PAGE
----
ATLANTA — Clouds of doubt gathered Thursday over plans for a 1 percent sales tax for transportation projects as House and Senate negotiators locked horns in a testy attempt to strike a compromise.
With one day remaining in the legislative session, House lawmakers refused to budge from their stance on funding a list of projects with a statewide sales tax increase approved by voters.
And senators said they would not consider any plan other than one allowing voters to enact the tax on a county-by-county or regional basis.
But the leaders plan to meet again at 9 a.m. today to try again to reach a compromise.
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“The Senate will not pass a statewide plan. I’ve told you, I’ve told everybody from day one,” said Chickamauga Republican Sen. Jeff Mullis, chairman of the Senate Transportation Committee.
“We will not pass a statewide plan in the Senate,” Sen. Mullis told his House counterparts. “We either need to work from that angle, or go home.”
He said the House would have to abandon the statewide approach or risk leaving the state’s congested highways, and diminishing economic potential, unaddressed for another year.
But Rep. Vance Smith, Sen. Mullis’ counterpart in the House, faulted the Senate for refusing to compromise.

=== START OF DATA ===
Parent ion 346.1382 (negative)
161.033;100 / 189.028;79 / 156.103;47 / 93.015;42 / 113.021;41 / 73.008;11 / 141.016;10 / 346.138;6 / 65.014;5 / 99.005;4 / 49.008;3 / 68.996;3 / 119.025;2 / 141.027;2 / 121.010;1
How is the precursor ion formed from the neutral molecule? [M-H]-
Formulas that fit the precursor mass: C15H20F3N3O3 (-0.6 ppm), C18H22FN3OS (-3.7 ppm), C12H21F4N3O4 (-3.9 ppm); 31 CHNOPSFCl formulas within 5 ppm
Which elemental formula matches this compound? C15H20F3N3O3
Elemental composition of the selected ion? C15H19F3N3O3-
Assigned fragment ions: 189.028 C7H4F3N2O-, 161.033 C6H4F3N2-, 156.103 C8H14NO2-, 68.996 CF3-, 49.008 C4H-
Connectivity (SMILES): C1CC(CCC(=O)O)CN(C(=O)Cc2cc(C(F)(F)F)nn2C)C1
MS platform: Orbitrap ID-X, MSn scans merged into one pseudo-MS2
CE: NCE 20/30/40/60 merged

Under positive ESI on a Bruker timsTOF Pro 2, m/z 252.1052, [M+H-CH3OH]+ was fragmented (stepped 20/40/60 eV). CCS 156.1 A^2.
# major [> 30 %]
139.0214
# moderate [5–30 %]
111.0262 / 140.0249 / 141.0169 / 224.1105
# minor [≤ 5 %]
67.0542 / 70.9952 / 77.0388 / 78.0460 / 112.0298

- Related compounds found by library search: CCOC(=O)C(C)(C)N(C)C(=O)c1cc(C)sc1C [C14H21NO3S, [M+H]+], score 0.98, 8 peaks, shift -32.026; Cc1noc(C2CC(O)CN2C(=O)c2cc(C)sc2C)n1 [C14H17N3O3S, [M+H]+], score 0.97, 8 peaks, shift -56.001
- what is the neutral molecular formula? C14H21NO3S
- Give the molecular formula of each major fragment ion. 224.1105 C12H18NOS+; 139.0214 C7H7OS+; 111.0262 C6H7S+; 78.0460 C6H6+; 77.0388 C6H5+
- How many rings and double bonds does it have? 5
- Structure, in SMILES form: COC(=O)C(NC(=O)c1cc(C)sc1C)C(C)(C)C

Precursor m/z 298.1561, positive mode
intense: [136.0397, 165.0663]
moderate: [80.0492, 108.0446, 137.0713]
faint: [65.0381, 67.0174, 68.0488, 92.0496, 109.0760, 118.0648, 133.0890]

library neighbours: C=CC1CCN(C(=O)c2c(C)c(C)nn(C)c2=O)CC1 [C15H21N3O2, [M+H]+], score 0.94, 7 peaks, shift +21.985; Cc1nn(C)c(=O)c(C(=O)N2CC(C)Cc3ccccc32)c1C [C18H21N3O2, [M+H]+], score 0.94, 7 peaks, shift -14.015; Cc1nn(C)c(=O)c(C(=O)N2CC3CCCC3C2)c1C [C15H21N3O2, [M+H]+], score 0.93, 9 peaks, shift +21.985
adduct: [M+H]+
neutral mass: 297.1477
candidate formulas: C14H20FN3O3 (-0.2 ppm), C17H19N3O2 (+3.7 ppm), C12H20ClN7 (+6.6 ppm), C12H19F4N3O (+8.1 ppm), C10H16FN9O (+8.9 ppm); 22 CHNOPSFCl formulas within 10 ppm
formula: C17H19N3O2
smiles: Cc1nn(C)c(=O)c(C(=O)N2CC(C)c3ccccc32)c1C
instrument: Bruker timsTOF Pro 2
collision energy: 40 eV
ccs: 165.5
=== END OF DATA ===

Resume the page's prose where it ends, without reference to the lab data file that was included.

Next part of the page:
“If you are really serious about compromising, show me something,” said Rep. Smith, R-Pine Mountain.
The House tried to ramp up some compromise Wednesday, narrowly adopting a Senate plan that overhauls how the DOT board is formed and giving the governor and lawmakers more control over how transportation dollars are spent.
The plan is still far from final as the chambers have yet to hash out an agreement on how the overhaul would work.
House leaders tried to build momentum behind a “compromise” on Thursday, pitching a plan to allow counties to band together to levy the sales tax if a referendum on a statewide tax fails.
“It’s time for us as a state to have a state transportation plan, and show the nation that Georgia is ready and willing and able to adopt the plan,” Rep. Smith said.
House members likened the county-by-county approach to a Band-Aid for Georgia’s road woes, and said critical freight corridors and ports may not receive much needed improvements if the tax is approved by counties in patchwork fashion.
Senators said there is no evidence voters will get behind a statewide tax, but that local option sales taxes have proven successful in Georgia counties.
Atlanta Democrat Sen. Kasim Reed, one of the Senate’s negotiators, said a statewide plan not centered on specific areas could fall out of favor with metro voters who already pay an additional 1 percent sales tax for public transportation. About half the voters needed to approve the statewide tax live in metro Atlanta.
Sen. Mullis noted: “If you are serious about coming to a conclusion for funding transportation, you’re going to have to understand that we will not pass a statewide [tax].”
Negotiators left both the morning and an evening meeting with no clear compromise in sight.
The Associated Press contributed to this report.
Contact reporter Jake Armstrong at 404-826-3587.